Sniper Case Touched by Death Penalty Politics, Lawyers Say
Atty. Gen. John Ashcroft, who remained distant from the investigation of the sniper shootings during the rampage, seized control of the prosecution this week, raising questions among some lawyers about whether the politics of the death penalty had trumped the ordinary rules for handling murder cases.
On Friday, Montgomery County, Md., prosecutor Douglas F. Gansler filed six counts of murder against John Allen Muhammad, 41, and Lee Boyd Malvo, 17. He sought the death penalty against Muhammad, but Maryland law does not allow capital punishment for those under age 18.
“Montgomery County was the community most affected and most impacted by the sniper shootings,” Gansler said, because six of 10 slayings took place there.
But on Tuesday, Ashcroft, having returned from a trip to Asia, announced that federal prosecutors had filed separate charges in Maryland.
Moreover, his office said it would decide where the case would be prosecuted first, and liberal, Democratic-leaning Montgomery County was not the likely venue, his aides said.
When asked why the Justice Department had intervened, Ashcroft said, “It’s important that we have available the very most serious penalties in a setting like this. I believe that the ultimate sanction ought to be available here.”
The public squabble over who would try the sniper suspects broke out just hours after the pair were arrested -- in Maryland. Muhammad and Boyd were being questioned at a county jail in Rockville, Md., when federal authorities insisted they be transferred to federal custody in Baltimore. With the two in federal hands, the Justice Department says it can take charge of the prosecution.
Several former prosecutors and law professors called Ashcroft’s intervention heavy-handed.
“This is normally the kind of case the feds would want to turn over to the states, and Maryland has suffered the most,” said Beth Wilkinson, a former federal prosecutor who worked on the Oklahoma City bombing case.
In that case, U.S. authorities prosecuted Timothy J. McVeigh and Terry L. Nichols because eight federal law enforcement officers were killed.
Federal authorities also prosecuted Theodore Kaczynski, the Unabomber, for his 17-year series of mail bombings. Legal experts described that case as a classic federal crime -- sending bombs across the country via the U.S. mail.
The sniper shootings in Maryland, Virginia and Washington, D.C., resulted in 10 deaths, but murder, even crossing state lines to commit murder, is not itself a federal crime.
In Tuesday’s complaint, the Justice Department said it could prosecute the sniper suspects under the Hobbs Act, a 1946 measure intended as a weapon against Mafia bosses who used violence to squeeze money out of legitimate businesses.
“This is rather unusual use of the Hobbs Act,” Wilkinson said.
“It seems like a bit of a stretch,” agreed Kevin McNally, a defense lawyer in Frankfort, Ky., who specializes in federal death penalty cases.
The Justice Department also said it might prosecute the pair under federal firearms charges. Under this theory, Muhammad and Malvo could be charged with transporting a regulated firearm across state lines for the purpose of committing murder.
But Ashcroft stressed he had not decided how the case would be handled. Like Maryland law, federal law limits capital punishment to those 18 or older.
For that reason, some officials favor sending the case to one of the three Virginia counties where the sniper fired a lethal shot. Virginia also has a newly enacted anti-terrorism law that would simplify the prosecution of the pair.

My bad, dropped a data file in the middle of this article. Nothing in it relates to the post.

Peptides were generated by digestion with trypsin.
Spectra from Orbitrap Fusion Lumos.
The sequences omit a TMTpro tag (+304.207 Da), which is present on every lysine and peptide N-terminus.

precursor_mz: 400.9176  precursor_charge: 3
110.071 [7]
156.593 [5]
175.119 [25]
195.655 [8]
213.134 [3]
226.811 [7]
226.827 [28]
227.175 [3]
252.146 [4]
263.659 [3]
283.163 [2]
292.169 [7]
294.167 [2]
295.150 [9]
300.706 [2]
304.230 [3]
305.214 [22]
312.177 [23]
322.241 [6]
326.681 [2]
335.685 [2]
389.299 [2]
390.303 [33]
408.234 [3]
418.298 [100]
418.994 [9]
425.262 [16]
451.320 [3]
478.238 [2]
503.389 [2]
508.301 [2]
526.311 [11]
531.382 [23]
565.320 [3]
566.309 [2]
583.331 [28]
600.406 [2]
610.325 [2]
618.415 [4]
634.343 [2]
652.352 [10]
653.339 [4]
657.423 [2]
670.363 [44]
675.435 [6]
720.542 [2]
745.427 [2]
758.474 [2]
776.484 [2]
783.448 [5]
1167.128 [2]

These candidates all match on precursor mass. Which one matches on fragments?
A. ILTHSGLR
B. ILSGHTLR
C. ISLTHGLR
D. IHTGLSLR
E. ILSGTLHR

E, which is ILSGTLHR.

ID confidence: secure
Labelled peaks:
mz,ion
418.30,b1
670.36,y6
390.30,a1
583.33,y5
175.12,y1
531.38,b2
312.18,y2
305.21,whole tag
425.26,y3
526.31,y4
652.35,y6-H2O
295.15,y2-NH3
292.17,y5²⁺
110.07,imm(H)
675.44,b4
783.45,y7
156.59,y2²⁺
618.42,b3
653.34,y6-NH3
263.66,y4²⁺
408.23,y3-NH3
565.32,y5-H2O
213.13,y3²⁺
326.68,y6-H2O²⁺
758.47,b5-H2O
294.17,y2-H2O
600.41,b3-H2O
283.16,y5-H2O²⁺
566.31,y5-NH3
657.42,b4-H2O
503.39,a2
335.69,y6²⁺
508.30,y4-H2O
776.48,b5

Andrew McBride, a former assistant U.S. attorney in Virginia, said Virginia would give prosecutors the best chance for sending Muhammad to his death if convicted and their only chance of winning a death sentence against Malvo.
“You have a shorter and more secure route to the death penalty in Virginia,” McBride said. “Under Virginia law, you don’t have to prove which one was the triggerman, and that’s very useful to the prosecutor. Of course, if I were a defense lawyer, I would want the case to go to Maryland.”
During the Civil War, the Potomac River served as the dividing line between the North and South, and even today, Virginia and Maryland have rather different political cultures. Virginia is a Republican stronghold, and Maryland leans just as strongly in favor of Democrats.
Some in Maryland are surprised at the sudden turn of events in a case that had brought together the entire region.
“After all, the hard work was done by Montgomery County and Chief [Charles A.] Moose. They [Justice Department officials] stood back and let this proceed as a local matter. Then, after the arrest, the federal government steps in and takes charge,” said University of Maryland law professor Michael Greenberger, who served in the Clinton administration. “Common sense would tell you that after what Maryland went through, Maryland would have the strongest claim to prosecute. But Virginia is more conservative and Republican, and I have the sense Ashcroft may send the case there.”
Ashcroft has been a strong supporter of the death penalty and has clashed with those who have a different view.
As a senator from Missouri, Ashcroft persuaded his fellow Republicans to vote as a bloc to defeat Missouri Supreme Court Justice Ronnie White’s nomination by President Clinton for a federal judgeship. Ashcroft said the justice had voted to reverse some death sentences. However, White had upheld the death penalty in most of the cases that came before him.
In the sniper case, officials in all the jurisdictions agree that the death penalty is the appropriate punishment for the killer.
They disagree only on which jurisdiction should seek it first.
“Politics and division always seem to be involved when the death penalty is on the table,” said Richard Dieter, director of the Death Penalty Information Center.
“It makes for a very strange situation.”